Interview with Hillary Taymour of Collina Strada

Christina Parrella


Initially known for its handbags (unusually shaped and made of leather), Collina Strada has, in six short years, managed to fashion a luxurious line of eco-conscious handbags. After catching the attention of Target and Urban Outfitters, for which she created exclusive pieces, CS designer Hillary Taymour turned her attention to clothing, producing a collection of timeless pieces that are anything but basic: think bold kaleidoscope prints, leather jumpers and bags that resemble accordions. 

On the eve of her Made Fashion Week show, we sat down with the SoCal native, who now calls Williamsburg home, to discuss the brand's inspiration, her transition into clothes design and where she sits on the NYC vs. LA spectrum.

Why did you start the brand? 
Hillary Taymour: The brand was started six years ago as handbags and accessories; I kind of just fell into it. I made a bag for myself, and everyone kind of freaked out about it. It was just a little hobo. I made a line really quick and went to market with it, and it did pretty well the first season. It’s an eco-conscious brand, and everything is made in New York City. 

How do using eco-conscious materials affect your designs? 
HT: Well, everything is custom printed and custom dyed so everything is no-chrome ink, which is definitely a bit more expensive but I think worthwhile. And it allows me to design exactly what I want to design as opposed to just picking leather swatches, which can be kind of mundane. I think it gives us a little bit of a cooler edge, and I get to make everything in a smaller factory and oversee everything. I can make an order really fast if I need to because it's just down the street, versus overseas production.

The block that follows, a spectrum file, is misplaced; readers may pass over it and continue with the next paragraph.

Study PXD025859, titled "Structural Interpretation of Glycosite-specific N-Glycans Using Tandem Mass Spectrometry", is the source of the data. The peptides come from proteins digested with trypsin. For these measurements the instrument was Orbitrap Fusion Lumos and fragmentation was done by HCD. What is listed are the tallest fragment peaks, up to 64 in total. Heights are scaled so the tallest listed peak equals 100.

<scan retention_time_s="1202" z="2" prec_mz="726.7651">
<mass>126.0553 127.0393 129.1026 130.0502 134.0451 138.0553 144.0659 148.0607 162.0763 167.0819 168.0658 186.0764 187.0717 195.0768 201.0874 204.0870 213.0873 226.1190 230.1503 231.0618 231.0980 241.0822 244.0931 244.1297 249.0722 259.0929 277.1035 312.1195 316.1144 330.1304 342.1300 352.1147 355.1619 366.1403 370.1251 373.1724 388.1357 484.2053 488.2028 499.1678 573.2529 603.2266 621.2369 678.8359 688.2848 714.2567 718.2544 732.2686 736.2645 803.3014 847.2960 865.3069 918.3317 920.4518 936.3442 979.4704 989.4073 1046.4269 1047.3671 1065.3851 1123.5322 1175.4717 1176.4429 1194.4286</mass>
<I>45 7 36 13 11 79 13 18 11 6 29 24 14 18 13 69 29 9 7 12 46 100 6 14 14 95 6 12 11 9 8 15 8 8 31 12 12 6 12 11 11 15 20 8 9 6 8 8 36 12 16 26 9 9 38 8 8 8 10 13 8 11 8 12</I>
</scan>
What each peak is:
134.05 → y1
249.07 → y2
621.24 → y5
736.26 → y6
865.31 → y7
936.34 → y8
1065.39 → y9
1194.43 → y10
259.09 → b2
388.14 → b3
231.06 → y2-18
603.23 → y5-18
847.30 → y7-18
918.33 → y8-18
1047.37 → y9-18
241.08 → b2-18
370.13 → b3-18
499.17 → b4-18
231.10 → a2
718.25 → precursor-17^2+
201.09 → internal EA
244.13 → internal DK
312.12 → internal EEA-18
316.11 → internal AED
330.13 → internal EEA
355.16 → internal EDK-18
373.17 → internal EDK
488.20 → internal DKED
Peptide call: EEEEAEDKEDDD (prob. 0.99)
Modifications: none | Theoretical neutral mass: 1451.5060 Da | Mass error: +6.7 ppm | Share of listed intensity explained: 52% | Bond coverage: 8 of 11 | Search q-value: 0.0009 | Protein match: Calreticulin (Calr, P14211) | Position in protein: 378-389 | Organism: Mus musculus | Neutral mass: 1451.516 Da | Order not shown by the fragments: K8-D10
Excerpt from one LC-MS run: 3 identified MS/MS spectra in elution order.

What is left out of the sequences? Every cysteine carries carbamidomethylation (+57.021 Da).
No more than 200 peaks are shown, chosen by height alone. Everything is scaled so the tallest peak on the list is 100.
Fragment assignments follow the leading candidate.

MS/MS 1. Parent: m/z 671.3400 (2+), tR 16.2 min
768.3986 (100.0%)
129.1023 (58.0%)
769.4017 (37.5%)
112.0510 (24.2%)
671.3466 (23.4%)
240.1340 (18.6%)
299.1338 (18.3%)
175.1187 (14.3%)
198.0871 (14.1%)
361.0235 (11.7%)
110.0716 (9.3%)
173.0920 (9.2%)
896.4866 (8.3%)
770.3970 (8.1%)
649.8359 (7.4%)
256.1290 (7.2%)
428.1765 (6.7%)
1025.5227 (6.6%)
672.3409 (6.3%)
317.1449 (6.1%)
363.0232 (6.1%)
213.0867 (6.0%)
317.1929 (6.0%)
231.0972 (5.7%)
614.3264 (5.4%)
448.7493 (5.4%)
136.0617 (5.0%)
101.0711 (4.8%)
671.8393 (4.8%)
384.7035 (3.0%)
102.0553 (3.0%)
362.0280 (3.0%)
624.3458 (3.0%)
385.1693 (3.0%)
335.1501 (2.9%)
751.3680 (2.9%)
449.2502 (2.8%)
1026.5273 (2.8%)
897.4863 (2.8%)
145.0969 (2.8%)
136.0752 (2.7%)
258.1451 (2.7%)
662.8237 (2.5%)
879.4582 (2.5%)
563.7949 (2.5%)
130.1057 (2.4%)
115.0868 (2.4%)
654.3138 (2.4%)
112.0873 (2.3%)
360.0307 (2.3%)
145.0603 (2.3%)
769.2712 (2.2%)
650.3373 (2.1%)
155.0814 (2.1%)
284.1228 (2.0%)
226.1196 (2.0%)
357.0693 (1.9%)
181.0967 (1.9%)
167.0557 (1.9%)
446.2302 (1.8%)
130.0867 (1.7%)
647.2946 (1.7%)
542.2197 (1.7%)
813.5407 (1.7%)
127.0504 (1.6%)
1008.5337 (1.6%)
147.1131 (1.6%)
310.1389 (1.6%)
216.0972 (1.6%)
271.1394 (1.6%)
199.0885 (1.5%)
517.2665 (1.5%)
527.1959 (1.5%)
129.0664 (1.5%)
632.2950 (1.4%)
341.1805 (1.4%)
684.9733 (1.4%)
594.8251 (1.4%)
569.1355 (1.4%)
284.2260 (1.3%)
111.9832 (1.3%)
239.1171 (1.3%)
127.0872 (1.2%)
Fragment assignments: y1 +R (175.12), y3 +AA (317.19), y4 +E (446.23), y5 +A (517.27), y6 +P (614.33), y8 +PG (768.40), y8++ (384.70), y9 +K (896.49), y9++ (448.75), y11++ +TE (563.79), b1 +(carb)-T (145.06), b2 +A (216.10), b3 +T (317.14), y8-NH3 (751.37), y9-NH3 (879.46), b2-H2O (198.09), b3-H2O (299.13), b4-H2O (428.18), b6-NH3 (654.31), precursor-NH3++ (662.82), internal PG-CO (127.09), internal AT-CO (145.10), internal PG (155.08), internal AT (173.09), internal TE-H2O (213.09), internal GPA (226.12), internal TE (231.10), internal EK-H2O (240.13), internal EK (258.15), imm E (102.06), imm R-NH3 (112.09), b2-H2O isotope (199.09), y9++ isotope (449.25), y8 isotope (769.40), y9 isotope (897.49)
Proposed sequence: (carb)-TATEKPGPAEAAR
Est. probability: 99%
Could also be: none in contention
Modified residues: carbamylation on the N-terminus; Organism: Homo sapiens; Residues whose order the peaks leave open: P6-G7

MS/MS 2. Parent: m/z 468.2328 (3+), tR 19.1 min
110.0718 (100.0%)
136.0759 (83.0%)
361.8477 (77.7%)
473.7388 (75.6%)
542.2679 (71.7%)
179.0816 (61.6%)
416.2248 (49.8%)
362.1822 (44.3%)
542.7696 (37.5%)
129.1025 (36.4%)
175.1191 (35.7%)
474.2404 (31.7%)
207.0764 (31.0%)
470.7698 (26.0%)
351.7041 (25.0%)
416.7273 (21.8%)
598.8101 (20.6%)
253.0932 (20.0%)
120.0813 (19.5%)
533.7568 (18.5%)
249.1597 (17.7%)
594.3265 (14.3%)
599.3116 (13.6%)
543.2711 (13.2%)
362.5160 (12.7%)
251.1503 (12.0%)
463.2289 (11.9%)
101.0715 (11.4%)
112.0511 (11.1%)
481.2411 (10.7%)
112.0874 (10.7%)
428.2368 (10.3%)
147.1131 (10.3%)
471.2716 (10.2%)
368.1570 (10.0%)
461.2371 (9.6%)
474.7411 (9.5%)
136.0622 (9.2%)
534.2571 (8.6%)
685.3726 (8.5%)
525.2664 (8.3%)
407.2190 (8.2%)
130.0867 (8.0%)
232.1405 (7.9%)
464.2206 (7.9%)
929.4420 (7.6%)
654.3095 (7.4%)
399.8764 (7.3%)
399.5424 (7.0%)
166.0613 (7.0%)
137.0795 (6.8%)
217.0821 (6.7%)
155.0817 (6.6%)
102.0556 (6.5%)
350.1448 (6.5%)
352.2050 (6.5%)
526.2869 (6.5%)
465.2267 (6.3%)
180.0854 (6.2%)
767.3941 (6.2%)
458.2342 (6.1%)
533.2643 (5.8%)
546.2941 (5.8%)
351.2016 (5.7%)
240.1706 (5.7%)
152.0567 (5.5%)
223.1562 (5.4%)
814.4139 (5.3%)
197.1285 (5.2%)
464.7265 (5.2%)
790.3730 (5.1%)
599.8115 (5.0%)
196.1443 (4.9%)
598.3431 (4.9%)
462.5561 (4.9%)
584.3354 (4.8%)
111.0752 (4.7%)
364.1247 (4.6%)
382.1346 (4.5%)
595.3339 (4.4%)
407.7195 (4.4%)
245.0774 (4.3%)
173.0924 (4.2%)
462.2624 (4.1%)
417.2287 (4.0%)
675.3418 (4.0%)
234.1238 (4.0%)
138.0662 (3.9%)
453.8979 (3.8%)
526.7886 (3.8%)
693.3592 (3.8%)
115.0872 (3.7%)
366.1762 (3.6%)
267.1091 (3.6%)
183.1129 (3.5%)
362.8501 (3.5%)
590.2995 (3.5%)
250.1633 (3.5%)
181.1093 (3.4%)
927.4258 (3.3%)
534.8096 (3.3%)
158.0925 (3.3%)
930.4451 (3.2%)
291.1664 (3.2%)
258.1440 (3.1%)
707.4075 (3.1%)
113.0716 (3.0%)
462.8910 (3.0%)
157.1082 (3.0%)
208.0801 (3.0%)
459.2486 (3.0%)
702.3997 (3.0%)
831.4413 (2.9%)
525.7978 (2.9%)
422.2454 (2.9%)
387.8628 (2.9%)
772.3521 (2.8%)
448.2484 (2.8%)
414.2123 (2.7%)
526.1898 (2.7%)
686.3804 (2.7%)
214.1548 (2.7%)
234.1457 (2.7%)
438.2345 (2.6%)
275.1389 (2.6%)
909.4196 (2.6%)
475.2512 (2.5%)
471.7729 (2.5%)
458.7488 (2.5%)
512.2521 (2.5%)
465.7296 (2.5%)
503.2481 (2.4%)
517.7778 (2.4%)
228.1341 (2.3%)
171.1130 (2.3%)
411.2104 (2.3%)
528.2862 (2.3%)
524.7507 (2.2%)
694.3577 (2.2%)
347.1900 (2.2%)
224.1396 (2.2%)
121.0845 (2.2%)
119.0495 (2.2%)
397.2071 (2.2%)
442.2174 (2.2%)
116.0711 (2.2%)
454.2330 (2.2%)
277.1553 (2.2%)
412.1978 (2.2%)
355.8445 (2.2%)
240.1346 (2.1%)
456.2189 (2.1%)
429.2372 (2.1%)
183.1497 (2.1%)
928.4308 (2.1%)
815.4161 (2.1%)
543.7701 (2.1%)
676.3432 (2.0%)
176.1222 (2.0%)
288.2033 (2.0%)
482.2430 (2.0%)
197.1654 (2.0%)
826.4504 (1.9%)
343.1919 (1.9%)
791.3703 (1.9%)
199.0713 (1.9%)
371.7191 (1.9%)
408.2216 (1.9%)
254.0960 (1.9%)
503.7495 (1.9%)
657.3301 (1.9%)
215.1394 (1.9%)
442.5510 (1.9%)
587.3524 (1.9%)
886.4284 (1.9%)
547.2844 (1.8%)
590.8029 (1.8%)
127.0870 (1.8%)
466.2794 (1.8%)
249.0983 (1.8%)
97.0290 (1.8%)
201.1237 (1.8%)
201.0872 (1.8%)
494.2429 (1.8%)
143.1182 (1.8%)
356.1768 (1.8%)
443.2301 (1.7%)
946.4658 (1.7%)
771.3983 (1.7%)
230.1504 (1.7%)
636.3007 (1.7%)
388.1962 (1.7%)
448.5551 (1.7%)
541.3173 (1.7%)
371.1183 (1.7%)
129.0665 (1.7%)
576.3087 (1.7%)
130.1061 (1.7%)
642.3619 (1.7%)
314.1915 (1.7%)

What prompted you to start the clothing collection?
HT: I was never really into bags; it kind of just happened—but when I grew to be able to afford [a collection], I said, OK, we are going to do ready-to-wear looks that I really love, so it was just my goal for the brand. 

When creating your pieces, do you have a certain aesthetic or vision in mind?  
HT: I don't want every piece to be seasonal. I want it to be timeless. I don’t want to overdesign; I want everything to be simple, high quality and look good. I don't want it to be too overdone; I feel like a lot of brands just create over-the-top [pieces] in the name of art, but at the same time it doesn't really translate to stores. I really try to make it simple. 

What do you love about New York City? What are some of your favorite spots?
HT: I love the momentum here. You feel like you have to keep up with everyone, and that keeps you on your toes a little. In LA you go out for dinner, and by the time you get home after work, no one is doing anything and the bars are closed. In New York City after work you go to the art gallery, and then you go to dinner or have a drink with a friend and then go out for the night. It's like you can do a million things in one night. 

You live in Williamsburg?
HT: Yeah, I love it here. I've been here for five years now. I really like the food here, and Hurricane Sandy showed us that you sort of don’t need to leave Williamsburg ever, unless you work in [Manhattan]. Everything you need is here. It's quieter, nicer and I think a little bit more at ease here.

What can we expect from your next collection?
HT: It's going to be a lot of leather mixed with sheers and silk prints —easy, basic pieces. We're doing a live music performance with my friend, so it's going to be kind of rad. It’s all nature themed. Right now I'm trying to figure out how to make a flame-retardant leather cord.  

Anything in particular that inspired it?
HT: I'm always inspired by nature, and so we're kind of developing music around that to create a whole experience. 

What do style and fashion mean to you as a designer?
HT: Anyone who feels really confident in what they’re wearing. Style can be anything. 

Where can you be found on a day off?
HT: I like taking my dog to McCarren Park, going to Marlow & Sons for brunch and visiting a museum for the day. 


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